Where war and oppression not meaning that the state is a net generator of violencer becomes murkier is when states wage war against some section of their subjects. Most notoriously, the Nazi and Leninist wars of class, ethnic, religious, etc extermination; what political scientist R.J. Rummel calls democide and attempts to quantify.

In a grim sort of way, such wars of righteous extermination are examples of how greed is often preferable to other negative motives, as greed is, indeed, self-limiting. You cannot tax the efforts of the dead. But if your sense of righteousness entails that some group should not exist, then the state, as the most effective predator, is the most effective means for putting your sense of righteousness into exterminatory effect. (To the extent, for example, that the Nazi state actually harmed its war-fighting efforts in its drive to exterminate the Jews and other targeted groups.)

Monotheism started righteous extermination with queers and apostates but the process has since been secularised and expanded. (Righteousness meaning normative claims that trump morality: being enjoined to lead the community into stoning your own brother or sister to death for worshiping another deity counts as trumping morality.) The combination of expanding administrative and technological capacity for states with secularised righteousness has been a grim one, starting with the French Revolution (of course) and its brutal suppression of the Vendee (the secular version of the Albigensian Crusade) and moving on to the aforementioned Nazi and Leninist wars of social extermination.

Yet, even with all those slaughters added in, the C20th of the most powerful and capable states history has known was still less violent than the forager norm. The state is not a net generator of violence compared to the no-state alternative, though different forms of states have different propensities to violence. Which is to say, managing the paradox of rulership is the central problem of politics precisely because we cannot escape from it.

ADDENDA: Prompted by a comment by Gene Callahan at his blog, I looked again at the cases cited by Pinker, and it appears that hunter-horticulturalists have a generally higher rate of violence than hunter-gatherers. As the former typically practice slash-and-burn agriculture, this may, as I note in an inserted comment above, drive up competition for resources more than it encourages restraint due to assets at risk. Either way, it increases the evidence that states reduce the level of violence.

16 Comments

  1. Posted January 8, 2013 at 9:38 am | Permalink

    Lovely and thoughtful piece. What evidence do you draw on for the claim that 20C violence is lower than that of forager societies? I’d like to think it’s a correct claim, but as an old-fashioned empiricist, I worry about ancient data (and even about the modern).

  2. Posted January 8, 2013 at 10:09 am | Permalink

    DA@1 Thank you :)

    Pinker, in Pp47-56 of his The Better Angels of Our Nature, adduces a wide range of scholarly studies for evidence of the violent nature of non-state societies compared to various state societies (including the proportionally most violent, ancient Mexico — mass human sacrifice will drive up the violent death rate, see my comments about righteousness).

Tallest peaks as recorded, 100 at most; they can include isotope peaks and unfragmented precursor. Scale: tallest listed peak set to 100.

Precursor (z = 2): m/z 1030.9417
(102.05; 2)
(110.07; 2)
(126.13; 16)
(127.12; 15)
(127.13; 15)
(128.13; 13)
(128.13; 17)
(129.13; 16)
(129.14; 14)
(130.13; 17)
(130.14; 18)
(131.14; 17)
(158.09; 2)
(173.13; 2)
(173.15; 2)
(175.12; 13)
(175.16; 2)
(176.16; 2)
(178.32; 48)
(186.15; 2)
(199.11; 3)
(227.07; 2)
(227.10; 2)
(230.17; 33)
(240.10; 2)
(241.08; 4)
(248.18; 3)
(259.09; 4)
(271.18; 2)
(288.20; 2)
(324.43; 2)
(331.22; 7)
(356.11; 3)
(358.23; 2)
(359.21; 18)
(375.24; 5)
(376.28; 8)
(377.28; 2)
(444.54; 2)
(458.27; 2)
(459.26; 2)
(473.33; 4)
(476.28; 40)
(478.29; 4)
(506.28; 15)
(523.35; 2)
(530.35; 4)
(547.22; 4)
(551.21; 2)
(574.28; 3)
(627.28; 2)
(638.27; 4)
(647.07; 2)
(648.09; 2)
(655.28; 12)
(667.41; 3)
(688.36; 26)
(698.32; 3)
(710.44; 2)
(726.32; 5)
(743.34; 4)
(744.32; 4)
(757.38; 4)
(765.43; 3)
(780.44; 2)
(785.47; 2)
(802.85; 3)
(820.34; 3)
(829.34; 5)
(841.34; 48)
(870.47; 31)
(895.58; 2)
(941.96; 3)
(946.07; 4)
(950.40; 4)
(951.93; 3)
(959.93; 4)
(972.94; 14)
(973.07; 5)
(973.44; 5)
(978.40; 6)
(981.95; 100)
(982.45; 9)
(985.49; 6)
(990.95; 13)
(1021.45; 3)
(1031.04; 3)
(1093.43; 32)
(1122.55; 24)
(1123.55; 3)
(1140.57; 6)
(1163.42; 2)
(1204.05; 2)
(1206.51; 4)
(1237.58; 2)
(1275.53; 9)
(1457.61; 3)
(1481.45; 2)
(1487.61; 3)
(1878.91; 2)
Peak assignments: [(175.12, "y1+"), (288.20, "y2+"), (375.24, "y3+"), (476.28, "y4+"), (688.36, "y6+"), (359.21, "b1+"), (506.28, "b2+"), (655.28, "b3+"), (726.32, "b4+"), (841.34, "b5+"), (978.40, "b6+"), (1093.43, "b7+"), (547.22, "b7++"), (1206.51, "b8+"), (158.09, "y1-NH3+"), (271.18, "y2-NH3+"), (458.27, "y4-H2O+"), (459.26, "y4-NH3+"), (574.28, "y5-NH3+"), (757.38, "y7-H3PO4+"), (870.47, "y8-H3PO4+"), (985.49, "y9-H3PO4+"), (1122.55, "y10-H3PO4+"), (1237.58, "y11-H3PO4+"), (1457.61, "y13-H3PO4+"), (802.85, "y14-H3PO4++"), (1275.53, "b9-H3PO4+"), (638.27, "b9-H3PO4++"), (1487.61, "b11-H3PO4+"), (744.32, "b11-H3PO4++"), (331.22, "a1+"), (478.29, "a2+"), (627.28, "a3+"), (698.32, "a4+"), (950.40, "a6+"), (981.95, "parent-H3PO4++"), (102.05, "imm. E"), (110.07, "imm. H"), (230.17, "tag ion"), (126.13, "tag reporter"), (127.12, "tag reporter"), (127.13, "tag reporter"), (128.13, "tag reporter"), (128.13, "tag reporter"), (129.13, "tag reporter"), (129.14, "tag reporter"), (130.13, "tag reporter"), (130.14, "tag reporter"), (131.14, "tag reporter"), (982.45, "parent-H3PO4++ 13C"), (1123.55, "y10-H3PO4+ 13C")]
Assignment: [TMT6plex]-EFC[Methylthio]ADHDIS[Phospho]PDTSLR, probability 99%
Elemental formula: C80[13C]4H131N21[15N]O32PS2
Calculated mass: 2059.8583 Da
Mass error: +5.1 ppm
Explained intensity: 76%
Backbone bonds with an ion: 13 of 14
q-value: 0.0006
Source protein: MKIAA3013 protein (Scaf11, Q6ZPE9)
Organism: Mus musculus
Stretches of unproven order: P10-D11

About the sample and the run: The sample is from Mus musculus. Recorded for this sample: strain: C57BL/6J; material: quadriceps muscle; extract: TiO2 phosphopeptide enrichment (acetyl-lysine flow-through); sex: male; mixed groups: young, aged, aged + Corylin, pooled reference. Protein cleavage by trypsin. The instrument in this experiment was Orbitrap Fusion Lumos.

I have added a sentence citing Pinker, as I had forgotten how striking the differences were, on the archaeological and anthropological evidence.

  3. Posted January 8, 2013 at 10:12 am | Permalink

    Not disputing that the republicans were needlessly brutal in suppressing them, but the Vendéans were in active revolt whereas the Albigensians just wanted to be left alone. Bit of a difference.

  4. Posted January 8, 2013 at 10:22 am | Permalink

    CR@3 But the Albigensians were in revolt against God, don’t you know? ;)

    That the Revolutionary regime was going to attempt to suppress the Vendee revolt is a bit of a given. The US did with Shay’s Rebellion, the Whiskey Rebellion and Fries’s Rebellion, after all. It was the way-over-the-top brutality which I was pointing to.

    The Vendeans were in rebellion against Virtue, and that was beyond the pale.

    The contrast with the efforts of the American Confederacy and then the United States in the aforementioned cases is striking, but goes with the very different ambitions and outlooks of the American and French Revolutions. The difference between rights-concerned and righteous revolution perhaps.

  5. kvd
    Posted January 8, 2013 at 3:29 pm | Permalink

    Interesting post and links Lorenzo, but the heat must be getting to me. When you say:

    Hence the rise of post-medieval organised-violence-monopolising states has seen falling rates of violence [and non-state societies being strikingly less violent than state societies].

    - the [non-state clause] reads to me as the opposite what you’ve just noted in respect of Pinker’s findings?

    Regardless, a happy new year to you, and thanks.

  6. Posted January 8, 2013 at 5:46 pm | Permalink

    My new (officially) most depressing piece of social science data is the discovery that you were less likely to die violently in Aztec-controlled Mexico than in any hunter-gatherer society for which we have data.

    Courtesy of Steven Pinker, like so much else.

  7. Posted January 8, 2013 at 9:21 pm | Permalink

    kvd@5 You must have caught it in mid-composition or something, because it is not how the quote ended up.

  8. TerjeP
    Posted January 9, 2013 at 8:33 am | Permalink

    I read somewhere that violence is negatively correlated with affluence. As in affluence decreases violence. I wouldn’t be too quick to attribute peacefulness to the rise of the state. And certainly not to the rise of the large state. Even if we know that poor stateless societies were violent we don’t generally have data for rich stateless societies. That may be because they are like the unicorn or it may be that the state is a very virulent disease.